Article

lock Open Access lock Peer-Reviewed

5

Views

CASE REPORT

Off-Pump Coronary Revascularization Using Bilateral Internal Thoracic Arteries in A Patient with Paroxysmal Nocturnal Hemoglobinuria: A Case Report

Juan Mariano VrancicI; Manuel Roque CervettiI; Julián BenavidesI; Daniel NaviaI

DOI: 10.21470/1678-9741-2018-0071

ABSTRACT

Paroxysmal nocturnal hemoglobinuria (PNH) is an ultraorphan disease. We report the first case in the literature of Off- Pump Coronary Revascularization Using Bilateral Internal Thoracic Arteries in a patient with paroxysmal nocturnal hemoglobinuria.
A 36-year-old man came to the emergency department with acute non-ST elevation myocardial infarction (NSTEMI). He presented paroxysmal nocturnal hemoglobinuria diagnosed in 2016. Coronary angiography revealed tripple vessel disease.
The conduits used for coronary revascularization were both internal thoracic arteries (left ITA–right ITA [LITA-RITA]).
We consider that off-pump coronary artery bypass grafting (OPCABG) using Bilateral Internal Thoracic Arteries (BITA) can be safely performed with low in-hospital mortality and complications rates, even in patient with PNH.

ABBREVIATIONS AND ACRONYMS

BITA = Bilateral internal thoracic arteries

DA = Diagonal Artery

GPI = Glycosyl-phosphatidylinositol

ICU = Intensive Care Unit

ITA = Internal thoracic arteries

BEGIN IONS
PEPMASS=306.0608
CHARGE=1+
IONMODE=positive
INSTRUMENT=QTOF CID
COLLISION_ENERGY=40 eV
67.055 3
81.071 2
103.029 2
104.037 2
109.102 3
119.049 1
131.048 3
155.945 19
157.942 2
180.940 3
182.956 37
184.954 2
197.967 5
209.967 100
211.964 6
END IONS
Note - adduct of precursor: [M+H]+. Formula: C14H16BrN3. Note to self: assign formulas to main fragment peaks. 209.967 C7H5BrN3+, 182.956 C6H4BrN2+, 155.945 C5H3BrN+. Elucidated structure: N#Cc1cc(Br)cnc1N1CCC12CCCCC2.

LAD = Left anterior descending

LCX = Left circumflex coronary artery

LITA = Left internal thoracic arteries

NSTEMI = Non-ST elevation myocardial infarction

OPCABG = Off-pump coronary artery bypass grafting

PIG-A = phosphatidylinositol glycan, class A

PNH = Paroxysmal nocturnal hemoglobinuria

RCA = Right coronary artery

RITA = Right internal thoracic arteries

INTRODUCTION

Paroxysmal nocturnal heemoglobinuria (PNH), an ultra-orphan disease with a prevalence of 15.9 per million in Europe, is a life-threatening disorder, characterized by hemolysis, bone marrow failure and thrombosis[1].

PNH is based on a clonal defect of hematopoietic stem cells characterized by deficiency in glycosyl-phosphatidylinositol (GPI)-anchored surface proteins due to mutations within the X-chromosomal PIG-A Gene (2).

PNH is an acquired hemolytic anemia associated with an increased risk to develop thrombocytopenia, atypical venous thrombosis and hypoplastic bone marrow[2].

Nowadays, the use of new drugs such as Eculizumab (Soliris™) has improved the quality of life and the symptoms suffered by these patients.

To our knowledge,we report in the literature of off-pump coronary revascularization using bilateral internal thoracic arteries (BITA) in a patient with paroxysmal nocturnal hemoglobinuria.

CASE REPORT

A 36-year-old man presented to the emergency department with an acute non-ST elevation myocardial infarction (NSTEMI) with elevated troponin.

Previous medical history included dilated cardiomyopathy with dyspnea, functional class II-III in study, and tripple vessel coronary disease. In addition, the patient presented paroxysmal nocturnal hemoglobinuria diagnosed in 2016, treated with eculizumab.

On admission, laboratory tests showed normal kidney function (blood urea nitrogen of 29mg/dl and creatinine of 0.93 mg/dl) and normal liver function. Leucocytes 4690/mm3. Differential blood count revealed 53.7% neutrophils, 33.7% lymphocytes, 11.1% monocytes, and 0.9% eosinophils. Hemoglobin 10.1 g/dl, platelets 113.000/mm3.